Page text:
Sunday, February 21, 2010
A young survivor of the devastating January 12 earthquake carries water to his family's makeshift shelter in a camp for the homeless in Port-au-Prince, Haiti. Photo by Paul Jeffrey/ACT Alliance.
WINNIPEG – Humanitarian relief efforts are well underway in Haiti thanks to mounting donations made by Lutherans from around the world.
Since the January 12, magnitude-seven earthquake hammered the small Caribbean nation, killing more than 200,000 people, Lutheran- and Christian-aid agencies have taken the lead on relief efforts.
The Lutheran World Federation’s (LWF) Department for World Services (DWS) reported recently it has supplied thousands of people with food, clean drinking water and essential supplies in cities like Leogane and Gressier, located outside Port-au-Prince.
The Action by Churches Together (ACT) Alliance, a global alliance of churches working with DWS Haiti, reported it, too, has delivered similar supplies and helped out more than 150,000 Haitians.
Sylvia Raulo, director of the DWS Caribbean/Haiti program, said success now depends on how much faith people have in the future and if they are “able to demonstrate a will to rebuild, and perseverance to overcome the very difficult months and years to come.”
Haitian Lutheran church bodies, supported by North American partners such as Canada’s Haiti Lutheran Mission Society, are working to not only provide immediate relief, but are assessing damage to church buildings which often serve as community centres.
Behind relief efforts is a massive international fundraising machine.
Canada Lutheran World Relief (CLWR), which is working with LWF, reported last week it has raised $950,000 for Haitian relief efforts and expects to surpass $1 million.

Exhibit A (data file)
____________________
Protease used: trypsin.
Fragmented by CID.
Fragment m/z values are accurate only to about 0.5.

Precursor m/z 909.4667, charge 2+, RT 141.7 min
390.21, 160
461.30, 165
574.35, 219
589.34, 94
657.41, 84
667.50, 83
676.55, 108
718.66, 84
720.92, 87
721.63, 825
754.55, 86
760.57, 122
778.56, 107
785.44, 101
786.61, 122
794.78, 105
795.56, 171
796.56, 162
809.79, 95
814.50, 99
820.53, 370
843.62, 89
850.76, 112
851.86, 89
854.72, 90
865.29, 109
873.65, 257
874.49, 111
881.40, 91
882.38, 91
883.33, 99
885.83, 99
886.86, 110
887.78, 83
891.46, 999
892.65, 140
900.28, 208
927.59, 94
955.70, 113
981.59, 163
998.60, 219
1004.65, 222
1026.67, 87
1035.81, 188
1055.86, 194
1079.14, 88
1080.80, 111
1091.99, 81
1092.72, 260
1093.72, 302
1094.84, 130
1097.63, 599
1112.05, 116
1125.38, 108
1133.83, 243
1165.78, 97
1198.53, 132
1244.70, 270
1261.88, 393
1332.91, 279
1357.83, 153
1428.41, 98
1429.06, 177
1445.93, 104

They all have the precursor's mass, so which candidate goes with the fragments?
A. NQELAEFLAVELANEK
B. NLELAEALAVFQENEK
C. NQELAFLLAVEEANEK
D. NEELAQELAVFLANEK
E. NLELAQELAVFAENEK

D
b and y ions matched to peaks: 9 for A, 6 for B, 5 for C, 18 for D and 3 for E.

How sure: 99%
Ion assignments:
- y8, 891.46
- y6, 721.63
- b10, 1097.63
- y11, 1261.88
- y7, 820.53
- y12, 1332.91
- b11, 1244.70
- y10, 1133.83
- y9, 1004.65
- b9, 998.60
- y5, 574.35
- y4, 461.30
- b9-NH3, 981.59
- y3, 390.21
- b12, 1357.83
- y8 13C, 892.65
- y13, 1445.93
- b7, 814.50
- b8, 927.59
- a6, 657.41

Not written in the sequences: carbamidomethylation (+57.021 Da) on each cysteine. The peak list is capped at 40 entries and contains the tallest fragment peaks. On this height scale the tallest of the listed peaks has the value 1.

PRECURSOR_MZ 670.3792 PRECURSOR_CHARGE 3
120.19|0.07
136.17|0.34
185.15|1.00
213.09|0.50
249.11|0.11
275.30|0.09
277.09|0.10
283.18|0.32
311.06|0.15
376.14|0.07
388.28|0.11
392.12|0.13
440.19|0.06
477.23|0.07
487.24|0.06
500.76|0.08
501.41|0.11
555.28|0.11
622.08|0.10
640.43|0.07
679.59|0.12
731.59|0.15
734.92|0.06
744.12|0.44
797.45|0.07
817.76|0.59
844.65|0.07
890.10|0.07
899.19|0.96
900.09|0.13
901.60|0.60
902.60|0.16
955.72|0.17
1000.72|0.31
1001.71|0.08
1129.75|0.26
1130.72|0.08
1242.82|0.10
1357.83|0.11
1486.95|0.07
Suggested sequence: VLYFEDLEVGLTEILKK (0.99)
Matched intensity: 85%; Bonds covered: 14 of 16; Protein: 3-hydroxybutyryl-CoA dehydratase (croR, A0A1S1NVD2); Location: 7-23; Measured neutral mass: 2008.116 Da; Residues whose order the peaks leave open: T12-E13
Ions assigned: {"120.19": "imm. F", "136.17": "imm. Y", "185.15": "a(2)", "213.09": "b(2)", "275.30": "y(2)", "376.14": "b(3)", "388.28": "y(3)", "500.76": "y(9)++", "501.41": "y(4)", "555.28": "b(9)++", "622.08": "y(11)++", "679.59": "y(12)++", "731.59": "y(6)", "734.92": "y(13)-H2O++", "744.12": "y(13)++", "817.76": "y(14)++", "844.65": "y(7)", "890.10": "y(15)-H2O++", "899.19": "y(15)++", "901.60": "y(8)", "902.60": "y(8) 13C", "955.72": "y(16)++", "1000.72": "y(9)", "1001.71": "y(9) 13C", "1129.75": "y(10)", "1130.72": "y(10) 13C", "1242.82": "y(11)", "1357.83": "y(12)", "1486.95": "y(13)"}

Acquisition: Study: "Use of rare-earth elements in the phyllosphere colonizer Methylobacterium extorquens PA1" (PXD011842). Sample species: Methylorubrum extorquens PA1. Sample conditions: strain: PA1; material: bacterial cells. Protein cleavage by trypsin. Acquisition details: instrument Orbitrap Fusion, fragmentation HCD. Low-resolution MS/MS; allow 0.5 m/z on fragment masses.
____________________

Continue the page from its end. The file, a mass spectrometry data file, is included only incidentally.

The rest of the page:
Yet to come in is another $89,000 in matching funds from the Manitoba Council for International Cooperation (MCIC).
CLWR has submitted a $1.9-million project proposal to the Canada International Development Agency (CIDA). The project will provide non-food items, materials that will help Haitians build temporary, and transitional shelters and provide drinking water and sanitation services.
Meantime, members of the Takuapa Sahatay Lutheran Church, in Thailand, donated about 3,500 baht, or about C$110, to relief efforts. Many church members lost family in the December 26, 2004 tsunami.
The Igelsia Luterana Sínodo de Nicaragua made a similar donation.
Even the Evangelical Lutheran Church in Sierra Leone rerouted a container, sent by the US-based Lutheran World Relief (LWR), to Haiti.
As impressive as the donations have been, Haiti requires even more assistance.
About 1.2-million people are currently homeless or living in makeshift accommodations, according to the United Nations, and many don’t even have cotton sheets they can use as tents.
The LWF plans to increase its relief efforts.
Rudelmar Bueno de Faria, a DWS program coordinator, said the next phase of relief efforts will focus on education facilities, water and sanitation, temporary and permanent shelter, psychosocial care, agricultural tools and seeds.
He said relief agencies are encouraging farmers to sow seeds right away in anticipation of a harvest this year.
To make a donation to CLWR visit www.www.clwr.org/donate., call 1-800-661-2597 or 204-694-5602, or send a cheque payable to CLWR to CLWR, 302-393 Portage Ave., Winnipeg, Man., R3B-3H6.
Indicate the donation is for the Haiti Earthquake Appeal.